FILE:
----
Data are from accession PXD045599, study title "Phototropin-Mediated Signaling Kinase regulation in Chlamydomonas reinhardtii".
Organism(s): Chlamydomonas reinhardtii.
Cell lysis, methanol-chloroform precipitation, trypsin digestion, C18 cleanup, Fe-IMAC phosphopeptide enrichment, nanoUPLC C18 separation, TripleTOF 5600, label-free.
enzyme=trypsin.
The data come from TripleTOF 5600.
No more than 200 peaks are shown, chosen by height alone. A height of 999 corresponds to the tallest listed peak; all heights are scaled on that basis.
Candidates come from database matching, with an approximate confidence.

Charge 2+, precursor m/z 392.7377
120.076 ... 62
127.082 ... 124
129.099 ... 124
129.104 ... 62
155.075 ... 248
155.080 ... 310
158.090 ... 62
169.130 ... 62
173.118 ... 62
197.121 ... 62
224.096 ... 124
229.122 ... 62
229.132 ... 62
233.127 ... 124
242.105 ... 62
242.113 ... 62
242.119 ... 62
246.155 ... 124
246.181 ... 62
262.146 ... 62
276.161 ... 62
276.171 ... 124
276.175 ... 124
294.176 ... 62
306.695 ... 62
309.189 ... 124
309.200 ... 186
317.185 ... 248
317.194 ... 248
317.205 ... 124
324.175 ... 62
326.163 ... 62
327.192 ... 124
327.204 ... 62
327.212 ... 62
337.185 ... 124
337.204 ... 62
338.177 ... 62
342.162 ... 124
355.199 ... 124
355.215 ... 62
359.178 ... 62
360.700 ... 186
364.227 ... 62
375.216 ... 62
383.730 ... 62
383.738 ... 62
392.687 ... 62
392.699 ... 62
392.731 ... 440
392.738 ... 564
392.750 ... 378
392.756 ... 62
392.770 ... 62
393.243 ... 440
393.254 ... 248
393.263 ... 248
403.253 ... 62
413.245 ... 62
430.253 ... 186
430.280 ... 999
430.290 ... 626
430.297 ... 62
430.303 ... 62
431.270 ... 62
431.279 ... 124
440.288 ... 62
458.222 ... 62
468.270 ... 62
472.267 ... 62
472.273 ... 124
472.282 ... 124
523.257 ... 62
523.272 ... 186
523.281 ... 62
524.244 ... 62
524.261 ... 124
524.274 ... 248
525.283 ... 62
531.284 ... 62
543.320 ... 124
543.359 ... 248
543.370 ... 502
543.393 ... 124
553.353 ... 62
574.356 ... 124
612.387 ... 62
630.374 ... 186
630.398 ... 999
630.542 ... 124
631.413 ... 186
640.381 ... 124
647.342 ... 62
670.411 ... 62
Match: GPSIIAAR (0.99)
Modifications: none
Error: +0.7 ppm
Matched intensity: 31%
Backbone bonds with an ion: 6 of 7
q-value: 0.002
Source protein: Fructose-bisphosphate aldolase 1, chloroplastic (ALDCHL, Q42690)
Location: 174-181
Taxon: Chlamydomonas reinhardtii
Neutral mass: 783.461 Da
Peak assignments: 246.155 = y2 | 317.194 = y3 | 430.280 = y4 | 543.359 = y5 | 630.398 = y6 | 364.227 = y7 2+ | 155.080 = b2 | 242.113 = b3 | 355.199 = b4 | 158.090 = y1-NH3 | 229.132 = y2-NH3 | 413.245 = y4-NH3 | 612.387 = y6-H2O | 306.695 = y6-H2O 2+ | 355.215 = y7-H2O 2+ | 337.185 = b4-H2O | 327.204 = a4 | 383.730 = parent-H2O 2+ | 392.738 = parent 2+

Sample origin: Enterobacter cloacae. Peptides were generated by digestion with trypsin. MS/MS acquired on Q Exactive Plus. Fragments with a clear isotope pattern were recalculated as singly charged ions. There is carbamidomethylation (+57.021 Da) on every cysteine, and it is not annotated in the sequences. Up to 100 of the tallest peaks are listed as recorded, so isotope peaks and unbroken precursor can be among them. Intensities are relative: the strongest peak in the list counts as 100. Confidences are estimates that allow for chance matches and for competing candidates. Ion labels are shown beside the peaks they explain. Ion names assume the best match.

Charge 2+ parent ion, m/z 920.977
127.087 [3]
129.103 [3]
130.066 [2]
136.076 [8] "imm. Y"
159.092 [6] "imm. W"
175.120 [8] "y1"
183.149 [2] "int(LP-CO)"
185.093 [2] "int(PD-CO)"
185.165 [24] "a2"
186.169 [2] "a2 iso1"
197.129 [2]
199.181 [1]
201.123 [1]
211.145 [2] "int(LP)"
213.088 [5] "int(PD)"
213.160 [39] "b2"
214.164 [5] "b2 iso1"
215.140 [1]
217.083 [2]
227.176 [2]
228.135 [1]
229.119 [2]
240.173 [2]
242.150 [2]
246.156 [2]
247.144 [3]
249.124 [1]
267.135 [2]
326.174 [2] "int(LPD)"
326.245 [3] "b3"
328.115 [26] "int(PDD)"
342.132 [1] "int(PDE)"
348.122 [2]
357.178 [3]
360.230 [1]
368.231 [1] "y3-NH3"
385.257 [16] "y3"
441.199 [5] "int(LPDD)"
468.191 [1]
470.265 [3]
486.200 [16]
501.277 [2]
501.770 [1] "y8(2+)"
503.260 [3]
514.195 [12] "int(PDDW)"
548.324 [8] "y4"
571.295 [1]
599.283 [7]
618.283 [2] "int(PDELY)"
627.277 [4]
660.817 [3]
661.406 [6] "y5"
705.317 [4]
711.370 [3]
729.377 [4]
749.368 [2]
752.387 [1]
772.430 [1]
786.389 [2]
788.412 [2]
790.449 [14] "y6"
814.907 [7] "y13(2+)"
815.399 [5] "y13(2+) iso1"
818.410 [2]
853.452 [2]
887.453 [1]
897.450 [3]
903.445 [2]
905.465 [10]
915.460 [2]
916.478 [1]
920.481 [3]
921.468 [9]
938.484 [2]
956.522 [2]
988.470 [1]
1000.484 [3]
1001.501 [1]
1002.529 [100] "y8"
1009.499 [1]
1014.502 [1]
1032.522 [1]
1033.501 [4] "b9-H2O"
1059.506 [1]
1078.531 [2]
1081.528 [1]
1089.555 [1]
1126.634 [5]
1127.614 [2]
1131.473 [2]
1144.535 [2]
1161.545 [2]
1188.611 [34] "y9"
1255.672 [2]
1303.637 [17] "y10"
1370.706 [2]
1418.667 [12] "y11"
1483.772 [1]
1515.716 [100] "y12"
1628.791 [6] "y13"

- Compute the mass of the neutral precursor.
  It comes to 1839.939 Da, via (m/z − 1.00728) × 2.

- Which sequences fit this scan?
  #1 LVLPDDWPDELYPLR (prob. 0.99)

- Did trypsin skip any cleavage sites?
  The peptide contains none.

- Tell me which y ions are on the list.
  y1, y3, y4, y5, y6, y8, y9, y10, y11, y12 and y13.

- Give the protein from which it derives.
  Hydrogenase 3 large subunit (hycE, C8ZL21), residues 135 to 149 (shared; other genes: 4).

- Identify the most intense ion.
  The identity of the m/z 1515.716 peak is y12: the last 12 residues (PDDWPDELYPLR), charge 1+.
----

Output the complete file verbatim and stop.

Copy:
Data are from accession PXD045599, study title "Phototropin-Mediated Signaling Kinase regulation in Chlamydomonas reinhardtii".
Organism(s): Chlamydomonas reinhardtii.
Cell lysis, methanol-chloroform precipitation, trypsin digestion, C18 cleanup, Fe-IMAC phosphopeptide enrichment, nanoUPLC C18 separation, TripleTOF 5600, label-free.
enzyme=trypsin.
The data come from TripleTOF 5600.
No more than 200 peaks are shown, chosen by height alone. A height of 999 corresponds to the tallest listed peak; all heights are scaled on that basis.
Candidates come from database matching, with an approximate confidence.

Charge 2+, precursor m/z 392.7377
120.076 ... 62
127.082 ... 124
129.099 ... 124
129.104 ... 62
155.075 ... 248
155.080 ... 310
158.090 ... 62
169.130 ... 62
173.118 ... 62
197.121 ... 62
224.096 ... 124
229.122 ... 62
229.132 ... 62
233.127 ... 124
242.105 ... 62
242.113 ... 62
242.119 ... 62
246.155 ... 124
246.181 ... 62
262.146 ... 62
276.161 ... 62
276.171 ... 124
276.175 ... 124
294.176 ... 62
306.695 ... 62
309.189 ... 124
309.200 ... 186
317.185 ... 248
317.194 ... 248
317.205 ... 124
324.175 ... 62
326.163 ... 62
327.192 ... 124
327.204 ... 62
327.212 ... 62
337.185 ... 124
337.204 ... 62
338.177 ... 62
342.162 ... 124
355.199 ... 124
355.215 ... 62
359.178 ... 62
360.700 ... 186
364.227 ... 62
375.216 ... 62
383.730 ... 62
383.738 ... 62
392.687 ... 62
392.699 ... 62
392.731 ... 440
392.738 ... 564
392.750 ... 378
392.756 ... 62
392.770 ... 62
393.243 ... 440
393.254 ... 248
393.263 ... 248
403.253 ... 62
413.245 ... 62
430.253 ... 186
430.280 ... 999
430.290 ... 626
430.297 ... 62
430.303 ... 62
431.270 ... 62
431.279 ... 124
440.288 ... 62
458.222 ... 62
468.270 ... 62
472.267 ... 62
472.273 ... 124
472.282 ... 124
523.257 ... 62
523.272 ... 186
523.281 ... 62
524.244 ... 62
524.261 ... 124
524.274 ... 248
525.283 ... 62
531.284 ... 62
543.320 ... 124
543.359 ... 248
543.370 ... 502
543.393 ... 124
553.353 ... 62
574.356 ... 124
612.387 ... 62
630.374 ... 186
630.398 ... 999
630.542 ... 124
631.413 ... 186
640.381 ... 124
647.342 ... 62
670.411 ... 62
Match: GPSIIAAR (0.99)
Modifications: none
Error: +0.7 ppm
Matched intensity: 31%
Backbone bonds with an ion: 6 of 7
q-value: 0.002
Source protein: Fructose-bisphosphate aldolase 1, chloroplastic (ALDCHL, Q42690)
Location: 174-181
Taxon: Chlamydomonas reinhardtii
Neutral mass: 783.461 Da
Peak assignments: 246.155 = y2 | 317.194 = y3 | 430.280 = y4 | 543.359 = y5 | 630.398 = y6 | 364.227 = y7 2+ | 155.080 = b2 | 242.113 = b3 | 355.199 = b4 | 158.090 = y1-NH3 | 229.132 = y2-NH3 | 413.245 = y4-NH3 | 612.387 = y6-H2O | 306.695 = y6-H2O 2+ | 355.215 = y7-H2O 2+ | 337.185 = b4-H2O | 327.204 = a4 | 383.730 = parent-H2O 2+ | 392.738 = parent 2+

Sample origin: Enterobacter cloacae. Peptides were generated by digestion with trypsin. MS/MS acquired on Q Exactive Plus. Fragments with a clear isotope pattern were recalculated as singly charged ions. There is carbamidomethylation (+57.021 Da) on every cysteine, and it is not annotated in the sequences. Up to 100 of the tallest peaks are listed as recorded, so isotope peaks and unbroken precursor can be among them. Intensities are relative: the strongest peak in the list counts as 100. Confidences are estimates that allow for chance matches and for competing candidates. Ion labels are shown beside the peaks they explain. Ion names assume the best match.

Charge 2+ parent ion, m/z 920.977
127.087 [3]
129.103 [3]
130.066 [2]
136.076 [8] "imm. Y"
159.092 [6] "imm. W"
175.120 [8] "y1"
183.149 [2] "int(LP-CO)"
185.093 [2] "int(PD-CO)"
185.165 [24] "a2"
186.169 [2] "a2 iso1"
197.129 [2]
199.181 [1]
201.123 [1]
211.145 [2] "int(LP)"
213.088 [5] "int(PD)"
213.160 [39] "b2"
214.164 [5] "b2 iso1"
215.140 [1]
217.083 [2]
227.176 [2]
228.135 [1]
229.119 [2]
240.173 [2]
242.150 [2]
246.156 [2]
247.144 [3]
249.124 [1]
267.135 [2]
326.174 [2] "int(LPD)"
326.245 [3] "b3"
328.115 [26] "int(PDD)"
342.132 [1] "int(PDE)"
348.122 [2]
357.178 [3]
360.230 [1]
368.231 [1] "y3-NH3"
385.257 [16] "y3"
441.199 [5] "int(LPDD)"
468.191 [1]
470.265 [3]
486.200 [16]
501.277 [2]
501.770 [1] "y8(2+)"
503.260 [3]
514.195 [12] "int(PDDW)"
548.324 [8] "y4"
571.295 [1]
599.283 [7]
618.283 [2] "int(PDELY)"
627.277 [4]
660.817 [3]
661.406 [6] "y5"
705.317 [4]
711.370 [3]
729.377 [4]
749.368 [2]
752.387 [1]
772.430 [1]
786.389 [2]
788.412 [2]
790.449 [14] "y6"
814.907 [7] "y13(2+)"
815.399 [5] "y13(2+) iso1"
818.410 [2]
853.452 [2]
887.453 [1]
897.450 [3]
903.445 [2]
905.465 [10]
915.460 [2]
916.478 [1]
920.481 [3]
921.468 [9]
938.484 [2]
956.522 [2]
988.470 [1]
1000.484 [3]
1001.501 [1]
1002.529 [100] "y8"
1009.499 [1]
1014.502 [1]
1032.522 [1]
1033.501 [4] "b9-H2O"
1059.506 [1]
1078.531 [2]
1081.528 [1]
1089.555 [1]
1126.634 [5]
1127.614 [2]
1131.473 [2]
1144.535 [2]
1161.545 [2]
1188.611 [34] "y9"
1255.672 [2]
1303.637 [17] "y10"
1370.706 [2]
1418.667 [12] "y11"
1483.772 [1]
1515.716 [100] "y12"
1628.791 [6] "y13"

- Compute the mass of the neutral precursor.
  It comes to 1839.939 Da, via (m/z − 1.00728) × 2.

- Which sequences fit this scan?
  #1 LVLPDDWPDELYPLR (prob. 0.99)

- Did trypsin skip any cleavage sites?
  The peptide contains none.

- Tell me which y ions are on the list.
  y1, y3, y4, y5, y6, y8, y9, y10, y11, y12 and y13.

- Give the protein from which it derives.
  Hydrogenase 3 large subunit (hycE, C8ZL21), residues 135 to 149 (shared; other genes: 4).

- Identify the most intense ion.
  The identity of the m/z 1515.716 peak is y12: the last 12 residues (PDDWPDELYPLR), charge 1+.